INDIANAPOLIS — The boxscore will show a 13-play, 75-yard drive taking 4:01 off the clock that culminated in a two-yard touchdown pass from Andrew Luck to Erik Swoope, with an extra point from Adam Vinatieri.
But let’s take a closer look at the Indianapolis Colts’ Week 6 Drive of the Game, presented by Hays + Sons:
Not much had been going right for the Colts in Sunday’s game against the Jets after they briefly took a 13-10 lead with 11:24 left in the second quarter.
New York would close the first half on a 13-0 run to go into halftime with a 23-13 lead, and then needed just five plays to find the end zone on its opening possession of the third quarter and extend that lead to 17, 30-13.
But one thing the Colts have proven to their opponents over the course of their last three games is no second-half lead is safe.
From that point, Indy would get back on the board with an 18-yard touchdown pass from Luck to tight end Eric Ebron, and then hold the Jets to a 37-yard Jason Myers field goal, making it 33-20 New York.
The Colts’ offense took the field hoping to get into the end zone once again. Then it would really be anyone’s ballgame.
After a touchback, Indy started its next drive at the 25-yard line with 3:53 left in the third quarter, and, unlike the second-half comeback drives the team had put together the previous two weeks against the Houston Texans and New England Patriots, this time the Colts utilized — and were successful with — the run game.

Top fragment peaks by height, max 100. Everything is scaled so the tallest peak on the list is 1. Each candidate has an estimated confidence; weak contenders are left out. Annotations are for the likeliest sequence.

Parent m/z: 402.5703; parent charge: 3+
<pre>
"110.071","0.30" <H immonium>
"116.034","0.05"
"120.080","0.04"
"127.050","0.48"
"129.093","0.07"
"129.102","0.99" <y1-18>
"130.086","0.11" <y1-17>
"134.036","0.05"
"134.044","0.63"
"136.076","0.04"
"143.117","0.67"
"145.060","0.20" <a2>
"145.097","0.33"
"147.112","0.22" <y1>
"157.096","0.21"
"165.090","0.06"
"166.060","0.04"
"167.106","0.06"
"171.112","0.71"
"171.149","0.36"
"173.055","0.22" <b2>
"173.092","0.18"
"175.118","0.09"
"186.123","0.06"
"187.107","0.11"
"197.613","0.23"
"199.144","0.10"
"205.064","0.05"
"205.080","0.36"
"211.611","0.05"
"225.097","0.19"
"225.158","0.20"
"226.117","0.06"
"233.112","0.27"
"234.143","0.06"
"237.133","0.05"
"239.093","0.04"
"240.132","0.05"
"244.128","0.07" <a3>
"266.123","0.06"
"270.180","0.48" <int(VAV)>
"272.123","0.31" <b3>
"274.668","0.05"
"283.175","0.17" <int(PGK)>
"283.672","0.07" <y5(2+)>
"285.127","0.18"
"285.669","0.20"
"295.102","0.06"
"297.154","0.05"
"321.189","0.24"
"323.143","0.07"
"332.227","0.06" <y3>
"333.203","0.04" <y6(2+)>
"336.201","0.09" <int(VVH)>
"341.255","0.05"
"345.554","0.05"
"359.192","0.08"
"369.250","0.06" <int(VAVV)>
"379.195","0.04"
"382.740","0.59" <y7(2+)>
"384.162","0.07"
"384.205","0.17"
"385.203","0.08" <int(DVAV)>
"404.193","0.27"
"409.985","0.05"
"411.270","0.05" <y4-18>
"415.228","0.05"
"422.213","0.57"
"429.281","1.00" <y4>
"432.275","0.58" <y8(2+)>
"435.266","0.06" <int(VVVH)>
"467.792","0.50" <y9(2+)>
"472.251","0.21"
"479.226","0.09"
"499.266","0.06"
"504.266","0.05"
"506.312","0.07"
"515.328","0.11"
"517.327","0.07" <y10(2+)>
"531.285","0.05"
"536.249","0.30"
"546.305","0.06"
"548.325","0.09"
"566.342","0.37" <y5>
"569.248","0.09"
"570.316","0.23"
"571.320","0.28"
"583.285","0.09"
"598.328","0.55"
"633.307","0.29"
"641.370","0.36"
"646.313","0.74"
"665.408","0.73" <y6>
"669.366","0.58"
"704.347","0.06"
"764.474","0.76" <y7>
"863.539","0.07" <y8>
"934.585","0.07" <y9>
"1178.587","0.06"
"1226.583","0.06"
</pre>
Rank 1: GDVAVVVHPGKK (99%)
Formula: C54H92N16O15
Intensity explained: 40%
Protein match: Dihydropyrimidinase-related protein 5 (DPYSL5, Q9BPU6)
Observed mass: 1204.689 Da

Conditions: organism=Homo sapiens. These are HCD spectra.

First play? Handoff to running back Marlon Mack — 11 yards. Setting the tone.
Two plays later — after a holding call set up a 1st and 19 that resulted in a 21-yard pass to wide receiver Chester Rogers — another running back, Nyheim Hines, ran off the left side for eight yards.
Once the Colts got into New York territory — reaching the 28-yard line after a 12-yard pass play to wide receiver Ryan Grant — more handing it off. Mack, four yards; Mack, nine yards; Mack, three yards, but a facemask penalty on that play set up Indy in prime position, with a 1st and Goal at the six-yard line. Then, a pass interference call on the Jets gave Indy an even better opportunity, setting up 1st and Goal at the 1-yard line.
A quick primer: the Colts had already faced a 1st and Goal at the New York 1-yard line earlier in the game, and would only get a field goal out of it. The team had two plays result in a loss of one yard, and then Hines was unable to handle a Luck pass in the front of the end zone on third down.
OK, back to the end of the third quarter: 1st and Goal from the 1, and right tackle Braden Smith is called for a false start penalty. Not ideal. A four-yard pass gets Indy back to the 2-yard line, but on second down Luck’s pass attempt towards tight end Mo-Alie Cox falls incomplete.
The pressure’s now on, on 3rd and Goal from the 2; the Colts know they can’t squander away two different goal-to-go situations, given a fresh set of downs from the 1-yard line, in the same ballgame.
Just six seconds into the fourth quarter, Luck, lined up in shotgun with Rogers, the receiver, in the backfield to his right, takes the snap and has time to let the play develop.
Swoope, lined up just off the left side of the offensive line with two receivers, Marcus Johnson (inside) and Zach Pascal (outside) to his left, was able to break free in the back-left corner of the end zone as the Jets’ coverage got sucked in to the inside slants run by Johnson and Pascal.
Luck delivered a perfect strike right over the outstretched hand of a diving Parry Nickerson, and Swoope was the recipient of his second touchdown of the season — which is his second in two games.
After the extra point from Vinatieri, the Colts had, indeed, cut the Jets’ lead to just six points, 33-27.
New York would take over from there, however, eventually claiming a 42-34 victory.